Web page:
Endophytic perennial ryegrass and reproductive performance of the ewe : a thesis presented in partial fulfilment of the requirements for the degree of Doctor of Philosophy in Animal Science at Massey University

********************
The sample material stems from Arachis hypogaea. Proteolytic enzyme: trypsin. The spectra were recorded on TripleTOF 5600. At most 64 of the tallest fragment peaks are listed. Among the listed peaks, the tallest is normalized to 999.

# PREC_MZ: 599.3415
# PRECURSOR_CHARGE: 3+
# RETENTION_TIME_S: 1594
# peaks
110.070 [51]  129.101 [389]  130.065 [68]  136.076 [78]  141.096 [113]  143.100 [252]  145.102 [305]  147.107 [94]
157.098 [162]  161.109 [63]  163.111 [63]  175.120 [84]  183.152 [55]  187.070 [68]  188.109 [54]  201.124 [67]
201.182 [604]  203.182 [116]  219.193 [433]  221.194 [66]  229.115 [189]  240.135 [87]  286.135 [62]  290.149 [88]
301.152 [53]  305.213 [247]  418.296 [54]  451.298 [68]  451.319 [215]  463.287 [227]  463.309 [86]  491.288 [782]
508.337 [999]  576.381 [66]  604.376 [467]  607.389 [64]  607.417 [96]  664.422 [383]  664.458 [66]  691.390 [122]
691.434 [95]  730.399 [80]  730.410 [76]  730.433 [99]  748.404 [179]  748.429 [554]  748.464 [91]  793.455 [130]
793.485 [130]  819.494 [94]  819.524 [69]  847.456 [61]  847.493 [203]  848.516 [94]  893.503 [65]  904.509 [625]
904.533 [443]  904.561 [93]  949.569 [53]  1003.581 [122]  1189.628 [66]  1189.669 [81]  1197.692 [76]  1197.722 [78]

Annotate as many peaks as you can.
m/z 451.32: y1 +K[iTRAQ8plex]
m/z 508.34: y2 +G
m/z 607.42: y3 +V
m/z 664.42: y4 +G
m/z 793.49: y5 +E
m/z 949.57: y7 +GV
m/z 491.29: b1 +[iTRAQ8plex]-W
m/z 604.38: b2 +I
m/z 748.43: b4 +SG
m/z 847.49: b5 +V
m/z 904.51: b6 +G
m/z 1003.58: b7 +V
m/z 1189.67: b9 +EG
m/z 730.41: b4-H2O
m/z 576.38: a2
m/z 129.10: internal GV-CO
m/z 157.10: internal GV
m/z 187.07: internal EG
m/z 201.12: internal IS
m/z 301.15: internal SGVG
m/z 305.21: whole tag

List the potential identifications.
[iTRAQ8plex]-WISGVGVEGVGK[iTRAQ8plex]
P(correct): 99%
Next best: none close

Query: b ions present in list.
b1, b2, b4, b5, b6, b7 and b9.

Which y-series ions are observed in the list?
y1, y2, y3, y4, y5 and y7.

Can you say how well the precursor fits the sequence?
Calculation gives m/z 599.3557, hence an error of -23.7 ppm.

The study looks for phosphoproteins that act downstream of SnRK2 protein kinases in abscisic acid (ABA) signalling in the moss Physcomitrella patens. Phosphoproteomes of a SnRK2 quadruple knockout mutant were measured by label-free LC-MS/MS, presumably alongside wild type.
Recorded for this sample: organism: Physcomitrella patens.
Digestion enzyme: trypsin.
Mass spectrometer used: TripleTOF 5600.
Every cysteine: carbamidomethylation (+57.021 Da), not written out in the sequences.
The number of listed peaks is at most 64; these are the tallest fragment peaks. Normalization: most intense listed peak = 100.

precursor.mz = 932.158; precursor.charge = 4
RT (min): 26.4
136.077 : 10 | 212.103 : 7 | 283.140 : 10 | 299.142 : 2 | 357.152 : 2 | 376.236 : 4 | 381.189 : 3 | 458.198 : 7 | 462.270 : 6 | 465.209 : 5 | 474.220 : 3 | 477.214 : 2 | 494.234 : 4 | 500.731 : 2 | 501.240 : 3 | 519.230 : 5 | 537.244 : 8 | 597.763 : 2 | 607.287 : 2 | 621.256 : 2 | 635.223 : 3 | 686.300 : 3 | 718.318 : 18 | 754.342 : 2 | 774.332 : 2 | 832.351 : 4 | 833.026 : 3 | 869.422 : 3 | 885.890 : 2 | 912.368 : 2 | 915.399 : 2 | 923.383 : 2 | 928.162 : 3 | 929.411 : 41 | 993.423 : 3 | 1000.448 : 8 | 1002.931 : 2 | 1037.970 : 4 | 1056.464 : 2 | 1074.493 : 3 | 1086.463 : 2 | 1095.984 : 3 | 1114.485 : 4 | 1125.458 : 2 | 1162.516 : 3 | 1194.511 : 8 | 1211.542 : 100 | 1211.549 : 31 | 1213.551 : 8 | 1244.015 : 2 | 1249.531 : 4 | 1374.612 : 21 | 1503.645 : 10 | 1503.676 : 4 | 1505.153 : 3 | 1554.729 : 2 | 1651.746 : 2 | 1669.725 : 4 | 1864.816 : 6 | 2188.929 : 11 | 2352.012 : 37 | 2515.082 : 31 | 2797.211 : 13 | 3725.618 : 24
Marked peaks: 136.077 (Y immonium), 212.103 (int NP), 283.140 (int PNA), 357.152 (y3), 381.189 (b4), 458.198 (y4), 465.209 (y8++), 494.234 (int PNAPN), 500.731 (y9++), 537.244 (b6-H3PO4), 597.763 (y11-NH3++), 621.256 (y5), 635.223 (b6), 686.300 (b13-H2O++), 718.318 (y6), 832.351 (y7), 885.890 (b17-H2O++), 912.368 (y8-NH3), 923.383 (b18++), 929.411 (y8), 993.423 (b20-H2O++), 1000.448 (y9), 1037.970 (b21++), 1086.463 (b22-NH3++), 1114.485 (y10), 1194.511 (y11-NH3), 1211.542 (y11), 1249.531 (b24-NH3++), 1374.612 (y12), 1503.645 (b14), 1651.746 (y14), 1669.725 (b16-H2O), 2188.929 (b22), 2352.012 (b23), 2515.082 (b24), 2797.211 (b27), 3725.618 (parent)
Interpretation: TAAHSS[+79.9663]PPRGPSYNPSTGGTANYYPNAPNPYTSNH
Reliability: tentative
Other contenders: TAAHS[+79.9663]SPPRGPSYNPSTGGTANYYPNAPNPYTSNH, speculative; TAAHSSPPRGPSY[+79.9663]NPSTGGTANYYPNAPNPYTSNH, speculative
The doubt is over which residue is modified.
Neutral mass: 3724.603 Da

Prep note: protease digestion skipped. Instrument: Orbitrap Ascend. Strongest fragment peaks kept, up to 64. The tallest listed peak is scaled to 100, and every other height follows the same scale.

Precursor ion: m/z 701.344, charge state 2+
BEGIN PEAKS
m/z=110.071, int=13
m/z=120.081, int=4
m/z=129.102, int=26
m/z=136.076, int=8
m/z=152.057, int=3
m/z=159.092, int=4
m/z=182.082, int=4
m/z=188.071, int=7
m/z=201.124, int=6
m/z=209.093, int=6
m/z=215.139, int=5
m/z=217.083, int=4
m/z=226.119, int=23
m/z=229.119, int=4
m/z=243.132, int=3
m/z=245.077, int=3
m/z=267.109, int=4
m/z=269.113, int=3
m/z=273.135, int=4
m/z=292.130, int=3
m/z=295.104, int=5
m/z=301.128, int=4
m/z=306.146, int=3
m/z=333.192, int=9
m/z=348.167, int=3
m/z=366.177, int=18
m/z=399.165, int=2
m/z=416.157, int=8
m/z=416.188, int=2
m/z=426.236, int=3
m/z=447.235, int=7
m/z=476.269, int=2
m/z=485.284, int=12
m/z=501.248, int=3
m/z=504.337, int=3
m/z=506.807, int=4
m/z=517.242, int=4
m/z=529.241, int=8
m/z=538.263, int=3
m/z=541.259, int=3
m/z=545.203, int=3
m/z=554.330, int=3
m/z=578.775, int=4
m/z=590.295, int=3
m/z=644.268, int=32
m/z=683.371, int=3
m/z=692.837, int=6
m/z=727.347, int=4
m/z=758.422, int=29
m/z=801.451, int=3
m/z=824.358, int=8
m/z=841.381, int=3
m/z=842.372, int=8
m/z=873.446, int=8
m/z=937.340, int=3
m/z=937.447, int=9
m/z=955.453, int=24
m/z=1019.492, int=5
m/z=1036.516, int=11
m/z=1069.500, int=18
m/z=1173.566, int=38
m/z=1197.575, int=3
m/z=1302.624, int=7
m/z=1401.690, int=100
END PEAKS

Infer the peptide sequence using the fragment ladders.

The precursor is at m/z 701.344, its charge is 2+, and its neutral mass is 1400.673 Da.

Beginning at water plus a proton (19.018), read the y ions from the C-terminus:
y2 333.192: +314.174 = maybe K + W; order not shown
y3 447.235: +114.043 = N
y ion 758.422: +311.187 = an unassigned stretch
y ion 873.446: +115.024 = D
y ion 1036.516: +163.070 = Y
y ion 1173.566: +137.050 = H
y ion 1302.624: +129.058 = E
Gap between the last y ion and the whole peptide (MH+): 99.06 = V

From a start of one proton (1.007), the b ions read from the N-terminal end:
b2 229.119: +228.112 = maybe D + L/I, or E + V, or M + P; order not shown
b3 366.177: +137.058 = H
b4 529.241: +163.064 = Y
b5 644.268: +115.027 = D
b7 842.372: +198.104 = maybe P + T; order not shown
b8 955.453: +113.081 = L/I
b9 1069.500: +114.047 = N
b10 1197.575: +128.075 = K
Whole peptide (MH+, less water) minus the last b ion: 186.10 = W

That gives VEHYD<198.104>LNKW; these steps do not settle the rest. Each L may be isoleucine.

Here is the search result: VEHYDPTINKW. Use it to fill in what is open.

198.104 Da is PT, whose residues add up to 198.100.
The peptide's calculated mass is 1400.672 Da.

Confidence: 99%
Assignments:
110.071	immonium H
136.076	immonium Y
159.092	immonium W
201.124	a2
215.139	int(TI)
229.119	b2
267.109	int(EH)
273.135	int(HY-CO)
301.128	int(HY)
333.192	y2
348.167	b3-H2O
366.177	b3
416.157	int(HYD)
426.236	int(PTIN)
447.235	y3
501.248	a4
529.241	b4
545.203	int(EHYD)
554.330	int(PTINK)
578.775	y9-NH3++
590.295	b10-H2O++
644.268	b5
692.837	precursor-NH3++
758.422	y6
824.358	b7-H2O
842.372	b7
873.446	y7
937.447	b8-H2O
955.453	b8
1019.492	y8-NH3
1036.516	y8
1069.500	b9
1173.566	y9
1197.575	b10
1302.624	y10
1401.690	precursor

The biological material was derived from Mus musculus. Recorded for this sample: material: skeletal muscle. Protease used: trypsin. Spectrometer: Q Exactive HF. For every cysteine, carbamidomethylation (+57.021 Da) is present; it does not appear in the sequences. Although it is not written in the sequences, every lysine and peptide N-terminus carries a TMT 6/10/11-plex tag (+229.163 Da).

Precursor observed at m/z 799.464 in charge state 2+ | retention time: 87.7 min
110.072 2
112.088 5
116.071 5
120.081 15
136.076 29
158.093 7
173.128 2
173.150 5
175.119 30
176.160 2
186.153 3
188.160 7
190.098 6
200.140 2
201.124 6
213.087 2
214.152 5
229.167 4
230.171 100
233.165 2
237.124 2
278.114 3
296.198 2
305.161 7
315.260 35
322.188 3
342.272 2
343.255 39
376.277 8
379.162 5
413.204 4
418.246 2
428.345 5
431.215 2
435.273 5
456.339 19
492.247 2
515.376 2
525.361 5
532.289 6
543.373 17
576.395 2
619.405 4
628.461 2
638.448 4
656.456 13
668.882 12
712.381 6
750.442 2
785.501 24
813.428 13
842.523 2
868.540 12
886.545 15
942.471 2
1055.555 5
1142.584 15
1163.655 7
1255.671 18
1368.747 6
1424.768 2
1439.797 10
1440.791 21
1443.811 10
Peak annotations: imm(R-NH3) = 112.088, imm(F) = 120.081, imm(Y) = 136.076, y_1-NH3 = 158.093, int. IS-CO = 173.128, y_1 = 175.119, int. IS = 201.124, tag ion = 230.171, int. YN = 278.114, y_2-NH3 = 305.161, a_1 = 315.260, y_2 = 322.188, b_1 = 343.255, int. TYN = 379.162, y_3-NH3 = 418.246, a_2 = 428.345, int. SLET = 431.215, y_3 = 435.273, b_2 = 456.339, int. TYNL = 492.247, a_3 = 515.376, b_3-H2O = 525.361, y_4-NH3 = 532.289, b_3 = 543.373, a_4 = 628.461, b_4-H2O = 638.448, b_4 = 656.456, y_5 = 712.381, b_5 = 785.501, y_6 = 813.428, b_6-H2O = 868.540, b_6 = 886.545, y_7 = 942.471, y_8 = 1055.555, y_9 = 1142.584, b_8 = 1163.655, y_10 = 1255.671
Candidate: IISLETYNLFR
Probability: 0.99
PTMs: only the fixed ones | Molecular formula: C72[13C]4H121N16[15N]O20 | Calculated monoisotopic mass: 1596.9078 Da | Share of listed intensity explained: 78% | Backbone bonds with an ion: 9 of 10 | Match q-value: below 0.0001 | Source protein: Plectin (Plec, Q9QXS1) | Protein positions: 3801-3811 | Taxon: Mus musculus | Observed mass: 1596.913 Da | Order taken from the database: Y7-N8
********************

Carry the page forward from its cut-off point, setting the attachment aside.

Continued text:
A series of grazing and indoor trials were conducted to investigate the effects of perennial ryegrass infected with Neotyphodium lolii and its toxins on the reproductive performance of the ewe. Comparisons made were in ovulation rate, conception rate, lambs carried at scanning and lambs born per ewe, milk production and lamb growth rate between groups of ewes grazing either endophyte-infected (E+) or endophyte-free (E-) perennial ryegrass. Differences in ewe liveweight and its relationship with feed intake were also determined. More intensive trials were conducted to examine the effects of endophyte toxins on the endocrine systems that regulate the oestrous cycle and lactation. In a 4-year grazing trial in the Manawatu there were no significant differences in ovulation rate, conception rate, scanning % or lambing % between the E+ and E- groups in any year of the trial. Mean mating date was 1.8 days later (P<,0.05) in the E+ group than in the E- group. There was a greater (P<0.05) proportion of non-pregnant (dry) ewes in the E+ group compared with the E- group (14% vs 6% respectively) over the entire trial period (1996-1999), but no significant difference in any of the other parameters. Ewes in the E+ group had lower liveweights (P<0.001) than ewes in the E- group throughout the duration of the trial. Ewe liveweight was a significant (P<0.05) source of variation in ovulation rate in the E+ group in 1998. The growth rate of single and twin lambs between birth and nine weeks of age was lower (P<0.01) in the E+ group than the E- group in 1998 only. Cumulative milksolid yields were lower (P<0.05) in the E+ single- and twin-rearing ewes compared to the E- single and twin-rearing ewes in 1997. E+ ewes had more faecal soiling (dags) (P<0.05), lower serum prolactin at mating (P<0.05), had higher rectal temperatures during summer (P<0.05) than E- ewes, and left greater postgrazing dry matter residues in autumn (P<0.05). In two grazing trials in Northland (1998 and 1999), there were no significant differences in ovulation rate, conception rate or the number of lambs carried per ewe at scanning between ewes grazing E+ ryegrass and ewes grazing E- ryegrass. Serum prolactin was significantly (P<0.05) lower in E+ ewes than in E- ewes in 1999 but was not different between the two groups in 1998. E+ ewes lost significantly (P<0.05) less weight than the E- ewes prior to mating in the 1998 trial, which was due to the poor establishment of the new E- pasture and hence low dry matter production. However, E+ ewes lost significantly (P<0.05) more weight than E- ewes prior to, and during mating, in the 1999 trial. Reproductive results obtained in these trials were confounded by inadequate control over experimental conditions. In a further trial in Northland, twin-bearing/rearing ewes grazing E+ ryegrass pasture were lighter than E- ewes prior to, and during lactation. Lambs reared by the E+ ewes had (P<0.05) lower liveweight gains between docking and weaning, and lower weaning weights than lambs reared by the E- ewes. A trial was conducted where daily blood samples were collected for approximately one oestrous cycle (21 days) from synchronised ewes (n=20) grazing either E+ or E- ryegrass to measure levels of serum prolactin (PRL), luteinizing hormone (LH) and progesterone. Serum PRL levels were (P<0.01) lower in the E+ ewes than in the E- ewes during the oestrous cycle, and the pre-ovulatory PRL surge was completely abolished in the E+ ewes. Serum LH levels were not different between the E+ and E- ewes, however, this may have been due to the sampling regime not being able to eliminate the effects of diurnal variation in LH secretion. The profile of serum progesterone secretion was significantly (P<0.05) different between the E+ and E- ewes. Two trials were conducted to examine the effects of the endophyte toxin, ergovaline, and ambient temperature on the major hormones regulating parturition and mammogenesis in pregnant ewes. Serum PRL levels were (P<0.0001) lower in ewes fed diets containing ergovaline (Ev+) than in ewes fed ergovaline-free (Ev-) diets at high (30°C) ambient temperature. Serum progesterone levels were (P<0.001) lower in Ev+ than in Ev- ewes at both high and low (18°C) ambient temperature. There were no differences in serum cortisol levels between any group of ewes. Serum insulin levels were (P<0.01) lower in the Ev+ ewes than in the Ev- ewes in the low ambient temperature treatment but were not different between the groups of ewes at high ambient temperature. High ambient temperature (P<0.1) reduced serum insulin levels in the Ev- group. High ambient temperature significantly (P<0.001) increased PRL and depressed progesterone levels in both Ev+ and Ev- ewes, and significantly (P<0.1) depressed insulin in the Ev- group only. There was a significant (P<0.001) Ev X temperature interaction for PRL and progesterone. Mammogenesis and lactogenesis were completely abolished in the Ev+ ewes at high ambient temperature but there appeared to be no difference between the Ev+ or Ev- ewes at low ambient temperature. Ev+ ewes at both high and low ambient temperature exhibited abnormally hostile behaviour towards their offspring that was not observed in the Ev- groups. Rectal temperatures were higher (significant, P<0.001) in the Ev+ ewes than in the Ev- ewes in Trial land in the high temperature treatment in Trial 2. A grazing trial in which slow release chromium oxide tracer was administered to ewes and lambs grazing either E+ or E- ryegrass pasture showed that feed intakes were significantly lower in the ewes and lambs grazing E+ ryegrass compared with ewes and lambs grazing E-ryegrass. Differences in feed intake between the E+ and E- groups were related to liveweight and liveweight change. There were also differences in grazing behaviour between the E+ and E- groups. Ryegrass components of the pasture, and especially the leaf-sheath, were less acceptable to ewes and lambs grazing E+ than E- pastures. It is concluded that the toxins produced by the endophyte, N. lolii, commonly found in perennial ryegrass, have the potential to reduce fertility, milk production, lamb growth rate and the liveweight of ewes. The range of toxin levels normally associated with E+ ryegrass pastures appears to be too low to cause large negative effects on reproductive performance. However, some small effects were observed such as a delay in mating, a reduction in milk production, and a higher incidence of dry ewes in ewes grazing E+ ryegrass pasture. Ewes and lambs grazing E+ ryegrass pasture have lower liveweight gains, which is associated with lower voluntary feed intakes. Chronically lower liveweight in ewes associated with grazing E+ ryegrass is likely to reduce life-time performance of the ewes.